Yet, precisely because of the influence of cultural and ideological factors, today's civil and secular society is found to be in a state of bewilderment and confusion: it has lost the original evidence of the roots of the human being and his ethical behaviour. Furthermore, the doctrine of natural moral law conflicts with other concepts that are a direct denial of it. All this has far-reaching, serious consequences on the civil and social order. Today, a positivist conception of law seems to dominate many thinkers. They claim that humanity or society or indeed the majority of citizens is becoming the ultimate source of civil law. The problem that arises is not, therefore, the search for good but the search for power, or rather, how to balance powers. At the root of this trend is ethical relativism, which some even see as one of the principal conditions for democracy, since relativism is supposed to guarantee tolerance of and reciprocal respect for people. But if this were so, the majority of a moment would become the ultimate source of law. History very clearly shows that most people can err. True rationality is not guaranteed by the consensus of a large number but solely by the transparency of human reason to creative Reason and by listening together to this Source of our rationality.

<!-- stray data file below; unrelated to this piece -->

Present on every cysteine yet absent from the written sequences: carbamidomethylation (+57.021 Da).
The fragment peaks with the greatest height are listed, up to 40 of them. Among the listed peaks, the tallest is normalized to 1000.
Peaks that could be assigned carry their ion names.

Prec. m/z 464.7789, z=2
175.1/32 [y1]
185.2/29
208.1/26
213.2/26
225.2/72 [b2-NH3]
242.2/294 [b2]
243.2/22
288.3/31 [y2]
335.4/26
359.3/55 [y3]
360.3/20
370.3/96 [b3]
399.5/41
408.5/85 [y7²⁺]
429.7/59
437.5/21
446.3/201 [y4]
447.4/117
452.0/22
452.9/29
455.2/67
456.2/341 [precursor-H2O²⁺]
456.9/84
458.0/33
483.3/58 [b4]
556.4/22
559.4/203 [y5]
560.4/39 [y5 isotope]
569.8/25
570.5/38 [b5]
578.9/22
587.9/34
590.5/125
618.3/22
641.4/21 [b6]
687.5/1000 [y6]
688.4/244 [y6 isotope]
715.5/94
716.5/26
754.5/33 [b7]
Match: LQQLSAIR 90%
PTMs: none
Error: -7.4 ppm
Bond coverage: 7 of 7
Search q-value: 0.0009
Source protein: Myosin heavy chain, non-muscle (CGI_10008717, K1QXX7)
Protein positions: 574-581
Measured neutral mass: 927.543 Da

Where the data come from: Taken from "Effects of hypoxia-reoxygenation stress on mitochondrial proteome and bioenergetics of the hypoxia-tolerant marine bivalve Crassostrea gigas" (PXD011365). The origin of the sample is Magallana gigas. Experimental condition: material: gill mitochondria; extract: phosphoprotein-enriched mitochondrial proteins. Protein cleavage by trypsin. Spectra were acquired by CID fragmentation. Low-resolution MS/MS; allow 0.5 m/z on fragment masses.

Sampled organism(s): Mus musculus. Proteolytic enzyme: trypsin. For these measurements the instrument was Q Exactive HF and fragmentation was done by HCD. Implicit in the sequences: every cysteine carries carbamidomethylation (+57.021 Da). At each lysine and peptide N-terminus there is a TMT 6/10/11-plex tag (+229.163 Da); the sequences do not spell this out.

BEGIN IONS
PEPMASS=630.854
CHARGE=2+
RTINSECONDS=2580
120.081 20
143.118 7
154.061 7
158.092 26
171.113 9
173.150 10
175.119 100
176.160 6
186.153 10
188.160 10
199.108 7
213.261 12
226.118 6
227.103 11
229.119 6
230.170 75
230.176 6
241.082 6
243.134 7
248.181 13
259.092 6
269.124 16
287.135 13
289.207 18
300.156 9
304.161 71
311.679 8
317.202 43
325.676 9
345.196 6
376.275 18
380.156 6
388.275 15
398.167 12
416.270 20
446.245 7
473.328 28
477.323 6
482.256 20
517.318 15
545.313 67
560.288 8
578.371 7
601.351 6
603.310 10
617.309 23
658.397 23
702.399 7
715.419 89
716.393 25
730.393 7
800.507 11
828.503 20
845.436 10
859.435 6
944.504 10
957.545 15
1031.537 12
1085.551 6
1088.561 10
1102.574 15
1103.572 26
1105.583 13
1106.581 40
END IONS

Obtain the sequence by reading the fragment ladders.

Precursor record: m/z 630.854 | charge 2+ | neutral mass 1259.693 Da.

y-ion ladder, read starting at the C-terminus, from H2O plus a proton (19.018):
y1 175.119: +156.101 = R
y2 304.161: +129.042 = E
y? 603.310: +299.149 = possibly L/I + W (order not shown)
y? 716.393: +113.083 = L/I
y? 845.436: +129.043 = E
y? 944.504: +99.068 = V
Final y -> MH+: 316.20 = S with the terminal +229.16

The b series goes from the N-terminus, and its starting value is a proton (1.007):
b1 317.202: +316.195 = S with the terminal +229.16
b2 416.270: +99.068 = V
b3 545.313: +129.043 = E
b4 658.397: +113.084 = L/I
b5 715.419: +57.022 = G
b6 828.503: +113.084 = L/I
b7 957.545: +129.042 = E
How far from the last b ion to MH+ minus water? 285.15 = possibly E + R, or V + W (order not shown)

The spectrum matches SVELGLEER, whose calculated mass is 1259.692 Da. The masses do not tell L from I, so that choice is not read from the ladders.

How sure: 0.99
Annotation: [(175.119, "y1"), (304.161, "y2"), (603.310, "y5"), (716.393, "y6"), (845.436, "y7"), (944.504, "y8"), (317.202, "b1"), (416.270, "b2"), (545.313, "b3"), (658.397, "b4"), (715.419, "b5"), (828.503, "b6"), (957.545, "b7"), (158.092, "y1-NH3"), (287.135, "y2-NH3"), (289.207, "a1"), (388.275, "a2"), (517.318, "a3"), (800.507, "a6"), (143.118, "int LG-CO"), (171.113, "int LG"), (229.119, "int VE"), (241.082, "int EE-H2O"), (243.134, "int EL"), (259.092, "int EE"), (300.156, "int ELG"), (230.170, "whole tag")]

When the fundamental requirements of human dignity, of human life, of the family institution, of a fair social order, in other words, basic human rights, are at stake, no law devised by human beings can subvert the law that the Creator has engraved on the human heart without the indispensable foundations of society itself being dramatically affected. Natural law thus becomes the true guarantee offered to each one in order that he may live in freedom, have his dignity respected and be protected from all ideological manipulation and every kind of arbitrary use or abuse by the stronger. No one can ignore this appeal. If, by tragically blotting out the collective conscience, scepticism and ethical relativism were to succeed in deleting the fundamental principles of the natural moral law, the foundations of the democratic order itself would be radically damaged. To prevent this obscuring, which is a crisis of human civilization even before it is a Christian one, all consciences of people of good will, of lay persons and also of the members of the different Christian denominations, must be mobilized so that they may engage, together and effectively, in order to create the necessary conditions for the inalienable value of the natural moral law in culture and in civil and political society to be fully understood. Indeed, on respect for this natural moral law depends the advance of individuals and society on the path of authentic progress in conformity with right reason, which is participation in the eternal Reason of God.